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How to set up the Woocommerce API webhook

With the Woocommerce API webhook, you can integrate the full power of Woocommerce (and its extensions) into your website using WP Webhooks Pro.
Down below we will show you an example of the setup using the Woocommerce products webhook to retrieve a list of all products.

Basic webhook setup

Before actually checking all the available parameters, we need to define the webhook setup itself.
In my example, I’m going to use Postman.
To get started, we need to copy the webhook action URL within the Receive Data Tab of the WP Webhooks Pro settings.

Copy the webhook action URL

This URL needs to be pasted into the field from where you want to make the request. (In my example this is postman).

Now it is time to define the action within your webhook request. Therefore, we need to activate the woocommerce_api webhook. To do that, simply go to WP Webhooks Pro -> Settings and check the box of the woocommerce_api webhook and click save.

After this is done, you can head back to the “Receive Data” tab – There you will now see the webhook action woocommerce_api.
Now it is time to add this action into the webhook request. We can do that by using the default action argument.

Setup of the action request for the woocommerce_api webhook

As you can see in the screenshot above, I also set the Request type to POST and the Content-Type to x-www-form-urlencoded. For a list of all available content types, you can use to send the data through, click here.


Before setting up any kind of data, it is necessary to set up authentication using your Woocommerce REST API customer_key and customer_secret.
You will find both of these strings within your Woocommerce Settings page after you create your first credentials.
Please note: Don’t forget to save your customer_secret and your customer_key in a safe place since they won’t be accessible anymore after refreshing the site.

Steps to set up Woocommerce REST API credentials

The created keys now need to be added to the webhook call you want to make. Therefore, you can simply add them using the same names as keys (customer_key and customer_secret).

Prepare API settings

After setting up your authentication keys, it is time to prepare the API settings to let Woocommerce know what we want to do.
The first required argument we want to set is api_method.
This argument tells Woocommerce which type of request we want to make. You can set it to one of the following values: get, post, put, delete, options.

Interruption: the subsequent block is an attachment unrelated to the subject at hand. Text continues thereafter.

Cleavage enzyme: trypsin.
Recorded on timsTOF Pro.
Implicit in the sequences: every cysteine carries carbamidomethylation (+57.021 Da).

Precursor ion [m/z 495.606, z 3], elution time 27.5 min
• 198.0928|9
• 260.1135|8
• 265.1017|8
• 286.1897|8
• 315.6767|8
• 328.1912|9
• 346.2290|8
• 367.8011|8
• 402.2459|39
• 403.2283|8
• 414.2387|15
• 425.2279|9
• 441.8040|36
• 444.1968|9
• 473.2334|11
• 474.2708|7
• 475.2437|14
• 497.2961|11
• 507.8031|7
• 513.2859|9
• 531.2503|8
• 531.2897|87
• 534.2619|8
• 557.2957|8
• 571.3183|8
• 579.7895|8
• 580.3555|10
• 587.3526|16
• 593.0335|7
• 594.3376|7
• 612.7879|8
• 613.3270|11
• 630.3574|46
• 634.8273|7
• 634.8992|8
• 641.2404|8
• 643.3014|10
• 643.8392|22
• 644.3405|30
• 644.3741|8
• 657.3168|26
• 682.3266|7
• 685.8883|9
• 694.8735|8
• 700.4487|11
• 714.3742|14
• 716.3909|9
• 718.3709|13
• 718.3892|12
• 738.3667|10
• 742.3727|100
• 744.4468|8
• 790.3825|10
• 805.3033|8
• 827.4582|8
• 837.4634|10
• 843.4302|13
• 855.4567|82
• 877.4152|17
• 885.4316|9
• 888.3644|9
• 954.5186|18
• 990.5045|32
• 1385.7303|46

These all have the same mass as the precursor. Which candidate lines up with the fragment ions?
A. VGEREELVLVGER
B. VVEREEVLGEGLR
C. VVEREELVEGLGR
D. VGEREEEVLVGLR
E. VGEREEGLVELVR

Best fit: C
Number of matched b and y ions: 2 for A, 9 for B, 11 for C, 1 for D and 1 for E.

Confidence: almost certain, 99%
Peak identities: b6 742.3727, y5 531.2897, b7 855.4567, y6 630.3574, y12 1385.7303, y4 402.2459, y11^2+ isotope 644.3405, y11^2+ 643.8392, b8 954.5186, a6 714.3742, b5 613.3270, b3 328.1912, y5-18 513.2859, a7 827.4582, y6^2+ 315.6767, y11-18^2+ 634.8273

Which of the options you need to choose, depends on the API call you want to do. In our example, the Woocommerce REST API required the get method.

Screenshot from the Woocommerce REST API Documentation

The next required argument we need to define is called api_base.
This is the route of the Woocommerce API, which tells Woocommerce the exact action we want to do.
In our example, it is products. You will find that value within the Woocommerce documentation in between the two quotes as seen in the next screenshot.

Test your webhook

That’s it! Now you can trigger your action and see what comes back.
Here is again an overview of how the webhook setup looks using Postman, as well as what the response looks like.

Full setup + response of the webhook

Additional Arguments

This argument allows you to add custom options to your Woocommerce REST API call. The argument accepts JSON and all available values are listed here: https://github.com/woocommerce/wc-api-php
(In our example, we use it to deactivate the SSL validation since we are working on a local system)

Please note: In case you ever encounter the following error (Error: No route was found matching the URL and request method [rest_no_route]), it usually happens if the version of the API you try to set up is not supported by your third-party plugin like Woocommerce Subscription. You can solve that by using the correct API version using the api_options argument. As a value, simply set e.g. {“version”: “wc/v1”}

In case you want to send data using the woocommerce_api webhook, you can send through the specific data using this argument.
To give you an example, we will take a closer look at creating a product using our woocommerce_api webhook.
As you can see in the screenshot below, you need to send a second parameter (which is the api_data argument within our webhook).

The data, that is seen on the right side (as an array) is the data, you can send through using the above argument.
Important: You need to send the data through as JSON.

Down below, you will find a list with more information to certain REST integrations and more docs.

  1. Woocommerce REST API
  2. Woocommerce Subscriptions REST API
  3. Woocommerce Memberships REST API
  4. Woocommerce Bookings REST API
  5. JSON Editor Online
Updated on April 16, 2020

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